It was pretty good fun to beat up on Eliot’s soft-minded schoolmates, usually liberals if not lefties, which the Spitzers were not. “Ideology is anathema to Bernard as it is to Eliot,” says Carl Mayer, a college friend who later worked for Spitzer in the attorney general’s office. “It’s too imprecise.”
Eliot, like most of the family, was for the death penalty and against rent control, a subject he seems to have debated endlessly. Once he and Mayer tackled it at Princeton, where Eliot was student-government president, a moderate counterweight to the college leftists. (“He was more likely to be playing squash with the president of the university than on a picket line,” as one lefty friend puts it.) The night Eliot and Mayer talked rent control, Mayer says, “people were stunned by the level of intensity, as most humans would be.”
For Spitzer, of course, the intensity was familiar from home. At one afternoon barbecue in Rye—the family had moved there from Riverdale—the day had begun with tennis. As Mayer was coming off the court, Eliot’s mother told him, “I hope you kicked Eliot’s ass.” Then it was on to the meal and the main event. Emily started the conversation, protesting that women didn’t get equal pay for equal work. Bernard quickly ticked off four or five reasons why women should be paid less. The battle was joined; that day, Eliot was on his sister’s side. “There was shouting nonstop from all quarters, and this was just a casual lunch,” says Mayer.
For Spitzer the combat “bred rigor” and a belief in logic and reason. As law-school friend Cliff Sloan, now publisher of the Website Slate, puts it, “Eliot had a feeling that no problem was too complex or too big to be solved by human ingenuity.”
Eliot enjoyed the debates, which were “fun in their own sadistic way.” You could take the measure of yourself, your intelligence, your powers of persuasion. “He may have been the youngest, but he wasn’t the least,” says Jason Brown, a friend and now a lawyer. “The debates gave him an opportunity to show that he too was an intellectual force.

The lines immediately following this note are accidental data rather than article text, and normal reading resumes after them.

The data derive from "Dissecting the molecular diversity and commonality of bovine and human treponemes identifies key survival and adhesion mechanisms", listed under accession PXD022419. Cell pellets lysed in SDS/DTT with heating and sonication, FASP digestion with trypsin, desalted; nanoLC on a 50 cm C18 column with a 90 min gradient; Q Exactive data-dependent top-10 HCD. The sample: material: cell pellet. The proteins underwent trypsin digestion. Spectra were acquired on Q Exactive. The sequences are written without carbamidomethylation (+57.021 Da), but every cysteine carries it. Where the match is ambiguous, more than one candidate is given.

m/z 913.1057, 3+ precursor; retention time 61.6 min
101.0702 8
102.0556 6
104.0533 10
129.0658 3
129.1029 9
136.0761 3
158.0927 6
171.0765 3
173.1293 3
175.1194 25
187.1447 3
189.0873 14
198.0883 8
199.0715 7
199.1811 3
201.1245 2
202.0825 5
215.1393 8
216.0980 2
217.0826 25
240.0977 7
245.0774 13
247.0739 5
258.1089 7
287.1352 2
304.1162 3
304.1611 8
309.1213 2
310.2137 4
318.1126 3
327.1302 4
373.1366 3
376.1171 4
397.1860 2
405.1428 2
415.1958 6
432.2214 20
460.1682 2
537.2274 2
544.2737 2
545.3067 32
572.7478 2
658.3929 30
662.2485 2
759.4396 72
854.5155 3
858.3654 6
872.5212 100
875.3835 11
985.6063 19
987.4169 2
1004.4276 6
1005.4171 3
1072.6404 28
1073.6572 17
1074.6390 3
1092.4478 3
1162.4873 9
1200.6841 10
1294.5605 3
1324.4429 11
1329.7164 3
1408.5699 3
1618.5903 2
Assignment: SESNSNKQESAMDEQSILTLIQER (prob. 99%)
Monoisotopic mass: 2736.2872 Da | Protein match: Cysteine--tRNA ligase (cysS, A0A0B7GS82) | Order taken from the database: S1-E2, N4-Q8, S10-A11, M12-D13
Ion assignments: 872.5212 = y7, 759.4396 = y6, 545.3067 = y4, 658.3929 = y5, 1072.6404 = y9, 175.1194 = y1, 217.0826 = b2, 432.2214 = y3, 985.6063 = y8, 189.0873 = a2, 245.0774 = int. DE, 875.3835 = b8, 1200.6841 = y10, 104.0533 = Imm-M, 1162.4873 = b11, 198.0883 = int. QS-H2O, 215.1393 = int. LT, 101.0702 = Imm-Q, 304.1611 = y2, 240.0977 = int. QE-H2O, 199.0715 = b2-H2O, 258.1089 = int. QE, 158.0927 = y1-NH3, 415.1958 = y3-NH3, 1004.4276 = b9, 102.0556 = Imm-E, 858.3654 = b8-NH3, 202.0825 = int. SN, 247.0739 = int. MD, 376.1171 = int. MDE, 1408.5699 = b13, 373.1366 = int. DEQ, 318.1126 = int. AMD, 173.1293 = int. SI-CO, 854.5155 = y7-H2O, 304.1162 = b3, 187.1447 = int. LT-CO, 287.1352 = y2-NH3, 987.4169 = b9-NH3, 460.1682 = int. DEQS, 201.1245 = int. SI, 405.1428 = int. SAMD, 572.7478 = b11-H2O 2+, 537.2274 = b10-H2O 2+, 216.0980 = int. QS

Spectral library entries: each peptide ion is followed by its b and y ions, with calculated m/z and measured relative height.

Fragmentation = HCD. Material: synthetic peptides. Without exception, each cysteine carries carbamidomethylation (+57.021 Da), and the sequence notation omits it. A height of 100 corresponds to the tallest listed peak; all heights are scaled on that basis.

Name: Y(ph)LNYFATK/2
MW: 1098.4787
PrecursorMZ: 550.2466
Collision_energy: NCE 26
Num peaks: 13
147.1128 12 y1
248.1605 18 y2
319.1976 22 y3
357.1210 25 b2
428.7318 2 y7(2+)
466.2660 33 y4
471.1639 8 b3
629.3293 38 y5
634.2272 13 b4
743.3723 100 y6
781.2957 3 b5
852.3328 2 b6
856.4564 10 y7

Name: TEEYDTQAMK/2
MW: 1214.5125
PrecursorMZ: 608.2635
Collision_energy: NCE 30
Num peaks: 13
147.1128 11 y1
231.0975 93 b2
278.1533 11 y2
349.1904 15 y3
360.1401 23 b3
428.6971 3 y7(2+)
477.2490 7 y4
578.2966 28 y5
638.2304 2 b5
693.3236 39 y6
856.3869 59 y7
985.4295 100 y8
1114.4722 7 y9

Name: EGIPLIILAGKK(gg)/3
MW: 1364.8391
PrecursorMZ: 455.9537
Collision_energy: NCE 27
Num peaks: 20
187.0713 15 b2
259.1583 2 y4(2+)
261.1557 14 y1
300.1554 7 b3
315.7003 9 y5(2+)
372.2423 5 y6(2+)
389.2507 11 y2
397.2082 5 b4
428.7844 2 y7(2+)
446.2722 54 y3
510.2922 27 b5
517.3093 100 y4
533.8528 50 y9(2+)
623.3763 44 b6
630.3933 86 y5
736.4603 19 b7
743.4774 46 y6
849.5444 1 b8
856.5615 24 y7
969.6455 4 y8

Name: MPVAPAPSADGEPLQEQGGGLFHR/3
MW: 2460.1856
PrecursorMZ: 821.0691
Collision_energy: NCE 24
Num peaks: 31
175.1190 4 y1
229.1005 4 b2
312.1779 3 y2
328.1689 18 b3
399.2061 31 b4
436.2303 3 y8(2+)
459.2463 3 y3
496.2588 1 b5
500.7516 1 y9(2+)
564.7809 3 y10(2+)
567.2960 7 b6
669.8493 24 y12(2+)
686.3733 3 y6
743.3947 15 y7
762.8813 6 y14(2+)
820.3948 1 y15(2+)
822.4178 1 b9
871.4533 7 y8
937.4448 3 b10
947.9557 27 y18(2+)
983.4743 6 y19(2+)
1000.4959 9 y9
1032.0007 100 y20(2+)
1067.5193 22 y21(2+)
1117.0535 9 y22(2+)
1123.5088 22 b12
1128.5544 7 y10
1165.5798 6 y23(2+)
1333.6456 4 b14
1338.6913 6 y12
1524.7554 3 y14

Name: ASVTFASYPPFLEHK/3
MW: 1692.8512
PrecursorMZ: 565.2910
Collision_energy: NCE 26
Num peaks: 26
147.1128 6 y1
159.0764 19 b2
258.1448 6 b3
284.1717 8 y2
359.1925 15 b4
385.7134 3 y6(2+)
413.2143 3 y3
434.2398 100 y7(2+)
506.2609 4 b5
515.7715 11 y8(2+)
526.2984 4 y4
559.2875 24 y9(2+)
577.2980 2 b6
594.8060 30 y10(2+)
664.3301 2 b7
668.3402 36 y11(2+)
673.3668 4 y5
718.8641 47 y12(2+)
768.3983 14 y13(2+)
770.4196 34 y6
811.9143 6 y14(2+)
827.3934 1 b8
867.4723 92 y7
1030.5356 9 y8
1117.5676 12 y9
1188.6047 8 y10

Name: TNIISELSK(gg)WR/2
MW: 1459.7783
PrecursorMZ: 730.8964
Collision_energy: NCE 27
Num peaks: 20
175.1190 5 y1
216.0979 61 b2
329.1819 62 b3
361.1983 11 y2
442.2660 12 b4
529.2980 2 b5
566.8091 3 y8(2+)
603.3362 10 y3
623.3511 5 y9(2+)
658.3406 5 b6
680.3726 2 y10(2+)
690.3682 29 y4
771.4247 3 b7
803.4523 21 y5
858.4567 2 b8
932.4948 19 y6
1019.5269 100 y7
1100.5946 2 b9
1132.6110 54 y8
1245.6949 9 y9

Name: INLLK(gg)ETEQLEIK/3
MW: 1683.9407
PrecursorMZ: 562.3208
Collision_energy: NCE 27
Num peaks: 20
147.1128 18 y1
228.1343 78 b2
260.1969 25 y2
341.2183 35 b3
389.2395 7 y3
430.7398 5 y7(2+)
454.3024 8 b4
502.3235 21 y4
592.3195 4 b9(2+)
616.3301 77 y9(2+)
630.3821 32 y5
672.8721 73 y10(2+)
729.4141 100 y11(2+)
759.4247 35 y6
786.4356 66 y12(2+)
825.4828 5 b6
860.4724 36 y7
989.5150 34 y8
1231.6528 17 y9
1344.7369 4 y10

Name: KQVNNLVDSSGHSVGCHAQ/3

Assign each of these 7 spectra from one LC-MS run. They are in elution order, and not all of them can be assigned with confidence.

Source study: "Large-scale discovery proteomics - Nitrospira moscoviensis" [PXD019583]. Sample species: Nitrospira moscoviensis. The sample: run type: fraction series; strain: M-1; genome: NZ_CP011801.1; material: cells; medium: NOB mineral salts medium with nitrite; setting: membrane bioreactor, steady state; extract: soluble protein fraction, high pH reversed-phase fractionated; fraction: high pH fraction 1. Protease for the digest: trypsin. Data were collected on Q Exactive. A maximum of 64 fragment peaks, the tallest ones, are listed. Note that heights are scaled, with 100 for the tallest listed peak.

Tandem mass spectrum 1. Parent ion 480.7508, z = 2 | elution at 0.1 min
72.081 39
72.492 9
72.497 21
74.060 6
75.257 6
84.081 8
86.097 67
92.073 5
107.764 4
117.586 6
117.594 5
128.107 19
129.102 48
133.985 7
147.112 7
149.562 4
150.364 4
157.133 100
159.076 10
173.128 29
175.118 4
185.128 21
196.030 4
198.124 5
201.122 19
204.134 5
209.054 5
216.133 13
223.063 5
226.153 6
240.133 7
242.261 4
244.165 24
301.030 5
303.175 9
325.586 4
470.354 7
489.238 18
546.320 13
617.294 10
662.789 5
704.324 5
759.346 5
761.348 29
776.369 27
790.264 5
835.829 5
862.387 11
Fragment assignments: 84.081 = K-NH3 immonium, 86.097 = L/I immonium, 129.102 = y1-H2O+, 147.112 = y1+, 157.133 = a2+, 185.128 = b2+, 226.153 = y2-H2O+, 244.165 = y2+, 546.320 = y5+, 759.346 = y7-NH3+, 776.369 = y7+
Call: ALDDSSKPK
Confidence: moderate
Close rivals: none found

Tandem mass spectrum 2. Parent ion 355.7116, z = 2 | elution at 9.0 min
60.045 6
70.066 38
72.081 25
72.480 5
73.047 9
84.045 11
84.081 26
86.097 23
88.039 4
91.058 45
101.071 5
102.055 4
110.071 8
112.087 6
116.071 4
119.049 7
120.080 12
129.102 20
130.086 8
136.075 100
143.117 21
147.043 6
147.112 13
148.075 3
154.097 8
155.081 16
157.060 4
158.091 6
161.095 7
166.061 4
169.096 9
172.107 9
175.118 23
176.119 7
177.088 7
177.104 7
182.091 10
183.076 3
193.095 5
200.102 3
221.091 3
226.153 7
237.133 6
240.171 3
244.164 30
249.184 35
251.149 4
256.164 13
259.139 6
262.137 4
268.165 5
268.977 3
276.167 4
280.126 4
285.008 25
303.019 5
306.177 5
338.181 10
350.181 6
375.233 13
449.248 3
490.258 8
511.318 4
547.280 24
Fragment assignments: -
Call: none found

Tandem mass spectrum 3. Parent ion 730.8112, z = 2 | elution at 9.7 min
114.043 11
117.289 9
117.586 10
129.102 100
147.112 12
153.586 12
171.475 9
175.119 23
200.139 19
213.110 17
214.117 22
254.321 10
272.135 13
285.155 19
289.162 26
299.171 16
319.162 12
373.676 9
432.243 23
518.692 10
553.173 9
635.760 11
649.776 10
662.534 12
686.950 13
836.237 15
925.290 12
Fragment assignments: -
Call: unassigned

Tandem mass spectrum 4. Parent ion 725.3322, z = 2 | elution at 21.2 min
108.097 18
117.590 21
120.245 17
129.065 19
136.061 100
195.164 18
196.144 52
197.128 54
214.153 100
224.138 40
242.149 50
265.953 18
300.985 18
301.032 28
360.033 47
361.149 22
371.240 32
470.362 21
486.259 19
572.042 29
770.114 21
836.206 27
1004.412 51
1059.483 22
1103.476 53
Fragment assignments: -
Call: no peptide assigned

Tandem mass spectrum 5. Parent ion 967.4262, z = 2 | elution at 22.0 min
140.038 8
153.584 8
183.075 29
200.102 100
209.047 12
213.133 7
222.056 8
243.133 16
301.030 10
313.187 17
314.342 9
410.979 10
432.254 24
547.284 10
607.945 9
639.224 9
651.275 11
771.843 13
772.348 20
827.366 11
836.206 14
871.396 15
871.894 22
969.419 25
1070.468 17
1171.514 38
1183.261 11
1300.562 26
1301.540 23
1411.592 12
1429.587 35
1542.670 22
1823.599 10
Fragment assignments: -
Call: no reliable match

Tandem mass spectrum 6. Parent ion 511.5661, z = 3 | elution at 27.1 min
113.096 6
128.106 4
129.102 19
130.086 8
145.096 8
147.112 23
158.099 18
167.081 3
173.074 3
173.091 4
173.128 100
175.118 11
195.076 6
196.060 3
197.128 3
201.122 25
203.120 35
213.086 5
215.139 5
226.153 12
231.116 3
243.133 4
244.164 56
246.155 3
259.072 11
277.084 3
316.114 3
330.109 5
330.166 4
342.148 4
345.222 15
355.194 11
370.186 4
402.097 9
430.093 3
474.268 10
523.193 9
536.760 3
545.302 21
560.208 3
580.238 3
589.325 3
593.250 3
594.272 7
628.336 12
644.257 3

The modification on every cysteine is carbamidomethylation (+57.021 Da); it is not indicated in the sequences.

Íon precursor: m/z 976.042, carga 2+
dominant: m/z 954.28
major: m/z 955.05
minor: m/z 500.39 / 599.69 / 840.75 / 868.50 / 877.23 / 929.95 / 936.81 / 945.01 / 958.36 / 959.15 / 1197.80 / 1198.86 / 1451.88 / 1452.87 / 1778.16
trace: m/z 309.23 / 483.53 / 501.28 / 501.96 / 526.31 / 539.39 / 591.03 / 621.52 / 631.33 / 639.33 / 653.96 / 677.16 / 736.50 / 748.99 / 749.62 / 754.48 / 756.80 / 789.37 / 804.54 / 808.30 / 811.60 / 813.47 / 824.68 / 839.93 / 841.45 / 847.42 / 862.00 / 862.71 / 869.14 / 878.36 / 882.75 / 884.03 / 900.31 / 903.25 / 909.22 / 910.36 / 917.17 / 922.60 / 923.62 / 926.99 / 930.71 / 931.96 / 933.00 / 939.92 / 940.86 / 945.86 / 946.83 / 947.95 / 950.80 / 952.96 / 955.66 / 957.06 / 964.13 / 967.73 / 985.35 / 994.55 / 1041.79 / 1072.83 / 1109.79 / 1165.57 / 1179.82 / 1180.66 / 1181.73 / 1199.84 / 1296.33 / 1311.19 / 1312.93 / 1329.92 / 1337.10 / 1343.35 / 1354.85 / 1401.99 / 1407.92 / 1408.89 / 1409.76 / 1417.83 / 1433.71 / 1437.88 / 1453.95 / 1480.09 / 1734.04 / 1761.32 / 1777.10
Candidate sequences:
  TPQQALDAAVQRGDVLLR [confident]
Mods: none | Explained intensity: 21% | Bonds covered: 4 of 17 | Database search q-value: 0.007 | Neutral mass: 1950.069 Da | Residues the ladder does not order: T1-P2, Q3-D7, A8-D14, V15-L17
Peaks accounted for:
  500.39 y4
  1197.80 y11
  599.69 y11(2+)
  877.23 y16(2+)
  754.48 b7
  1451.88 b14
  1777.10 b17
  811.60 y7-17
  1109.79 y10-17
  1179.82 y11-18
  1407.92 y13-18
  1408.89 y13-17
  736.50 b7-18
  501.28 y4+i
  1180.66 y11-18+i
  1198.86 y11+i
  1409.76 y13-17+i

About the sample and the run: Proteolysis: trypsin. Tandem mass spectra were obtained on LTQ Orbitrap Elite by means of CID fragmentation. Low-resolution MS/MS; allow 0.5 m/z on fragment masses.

As governor, Spitzer quickly re-created the dynamics of the dinner table. At his first meeting with his top aides, he told them, “It is absolutely your duty to disagree with me. You will not be doing your job unless you disagree.” As governor, he’s the one challenging the premise. “I think I almost finished my first couple of sentences before his first question,” says one aide. “He’s pretty intense.”
Spitzer made a point of recruiting bright people; he’s a student of résumés. “The reality is Spitzer does have the smartest people in the room working with him,” says one aide. Of course, this ostentatious (and self-congratulatory) intelligence rubs some the wrong way. Congressman Charlie Rangel, the powerful New York City Democrat, called Spitzer “the world’s smartest man,” which he didn’t mean as a compliment. (Rangel also suggested he had an anger-management problem.)
In private, aides say, Spitzer is deeply respectful of others; he’s also long struck people as preternaturally assured of his own abilities. When I asked Lieutenant Governor David Paterson “Who’s more self-confident than Spitzer?,” he paused. “Muhammad Ali,” he half-joked.
Yet for a certain kind of person—male, smart, fiercely competitive—Spitzer is a magnet. “There is a little lovefest some of us here have with him,” says Paterson.
Lloyd Constantine met Spitzer a couple of decades ago when the then-law-school student interned at Attorney General Robert Abrams’s office. Constantine ran Abrams’s antitrust division. “I told my wife the first day I met him,” Constantine recalls, “‘He’s already challenged me to tennis. He’s already challenged me to squash. He thinks he’s smarter than me.’”
In Spitzer, Constantine felt he’d found a kindred spirit, his “competitive other,” as he calls it. “To some extent, we’re always in the process of trying to show who’s tougher,” he says.
With Constantine onboard as a senior adviser to the governor, Spitzer and his band of superachievers re-created another aspect of Bernard’s dinner table. Governing shouldn’t merely be a clash of ideologies. It requires that a series of problems be solved. “We don’t have much ideological baggage,” says budget director Paul Francis. They make “evidence-based” decisions, he says, like proud scientists of government.
As a first experiment, Spitzer assigned them workers’ compensation. Everyone knew that the insurance program for injured workers paid too much to too few. “A decade of screaming and shouting on either side, and no resolution,” says Spitzer.
Spitzer’s people examined every case for the past two years. “When you get beneath the surface, the difference [with past approaches] is really in the depth of understanding of the problem, the depth of the diagnosis,” says one participant. Spitzer brought labor and business together, opened the state’s books, a bold move. But, as Spitzer tells me, “the data is what drove it.”